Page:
On the calendar, Congress and President Barack Obama still have three weeks till Christmas to reach agreement on 2013 tax and spending measures.
However, the rest of the nation — and markets around the world — already are acting on what they fear might or might not happen. In fact, we are already heading down the fiscal cliff because of uncertainty about future government policy. Ignoring market fundamentals, businesses, investors and individual Americans are acting to protect themselves from a government that has yet to demonstrate that it can make tough, good decisions for the best interests of the country.
As reported in Sunday’s Billings Gazette, local business people are seeing this “pre-cliff” effect. Clients are being advised to close deals before Dec. 31 because tax rates for 2013 are unknown and probably won’t be better next year.
The turbulence could worsen before year’s end if lawmakers and the White House don’t reach a deal soon, said a Billings financial adviser.
Some investors are opting to take capital gains this year with the expectation that their tax rates will be higher next year, one stock broker reported.
The advice to investors is: “Be careful.”
Interviewed Tuesday in NBC’s Today Show, Warren Buffet told Matt Lauer that the fiscal cliff is “manmade and can be man corrected.”
The Berkshire Hathaway chief noted that his company is investing $9 billion in plant and equipment in 2012 — more than any other year.
“I’m confident about the American economy over the decades to come, and we’ll have ups and downs and I can’t really predict them, but one thing I’m sure of is America is a winner.”
Members of Congress need to take a cue from Buffet: Show confidence in America. Do the job Americans elected you to do. Compromise on the automatic tax hikes and across-the-board spending cuts. Set a smarter course for growing the economy and delivering public services. Start restoring Americans’ confidence that their government can govern.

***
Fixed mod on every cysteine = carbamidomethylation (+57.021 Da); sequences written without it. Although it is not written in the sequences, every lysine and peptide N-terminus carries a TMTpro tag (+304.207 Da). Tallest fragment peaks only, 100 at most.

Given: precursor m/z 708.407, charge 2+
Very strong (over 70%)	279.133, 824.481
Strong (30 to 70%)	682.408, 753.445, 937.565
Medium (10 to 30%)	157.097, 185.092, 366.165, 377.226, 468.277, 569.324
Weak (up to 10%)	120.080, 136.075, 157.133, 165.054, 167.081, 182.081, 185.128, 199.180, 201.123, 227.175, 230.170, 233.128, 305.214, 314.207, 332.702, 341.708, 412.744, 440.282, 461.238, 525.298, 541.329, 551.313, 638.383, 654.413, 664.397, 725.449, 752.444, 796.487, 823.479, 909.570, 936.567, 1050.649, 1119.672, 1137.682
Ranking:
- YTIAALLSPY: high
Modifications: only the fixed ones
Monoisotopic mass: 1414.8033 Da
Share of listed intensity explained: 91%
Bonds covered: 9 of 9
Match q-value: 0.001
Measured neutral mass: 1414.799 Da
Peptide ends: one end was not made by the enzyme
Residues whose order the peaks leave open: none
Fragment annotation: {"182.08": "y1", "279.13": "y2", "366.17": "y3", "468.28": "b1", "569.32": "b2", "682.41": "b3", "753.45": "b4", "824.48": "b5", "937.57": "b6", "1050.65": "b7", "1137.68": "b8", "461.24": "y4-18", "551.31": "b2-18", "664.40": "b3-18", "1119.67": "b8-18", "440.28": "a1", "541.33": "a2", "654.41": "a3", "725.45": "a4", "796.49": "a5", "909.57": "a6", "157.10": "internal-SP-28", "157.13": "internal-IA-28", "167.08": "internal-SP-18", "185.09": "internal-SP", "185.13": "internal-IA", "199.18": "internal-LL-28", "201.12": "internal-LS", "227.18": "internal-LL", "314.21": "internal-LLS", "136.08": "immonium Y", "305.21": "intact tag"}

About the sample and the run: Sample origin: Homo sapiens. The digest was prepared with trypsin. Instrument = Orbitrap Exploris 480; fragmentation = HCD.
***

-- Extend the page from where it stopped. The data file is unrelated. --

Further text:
Sportsmen’s bill shot down
Under the category of things that don’t inspire confidence, we find a nearly party-line vote taken Monday in the U.S. Senate to block the Sportsmen’s Act. (Sen. Barbara Boxer, D-Calif., was the only Democrat to join Republicans in voting against this bill.) This bipartisan bill brings together 19 proposals from Republicans and Democrats to improve hunting and fishing access, to protect hunter and angler rights and conserve valuable recreational lands and wildlife. Dozens of organizations from across the political spectrum support this bill, which was introduced by Montana’s Sen. Jon Tester, who voiced his disappointment, saying: “This bill will create jobs and strengthen our small businesses, and I will continue pressing to get it through the Senate on behalf of every sportsman and woman around the country.”
According to Tester, chairman of the Congressional Sportsmen’s Caucus, his legislation would reduce the deficit by $5 million. According to Sen. Jeff Sessions, R-Ala., the bill is bad because it spends money on conservation. Never mind its small net deficit reduction.
If the Senate was functioning properly, Sessions, Boxer, Tester and their colleagues would debate this legislation, compromise where needed and vote on its merits. Sadly, the Sportsmen’s Act appears to be another case of Congress missing the mark.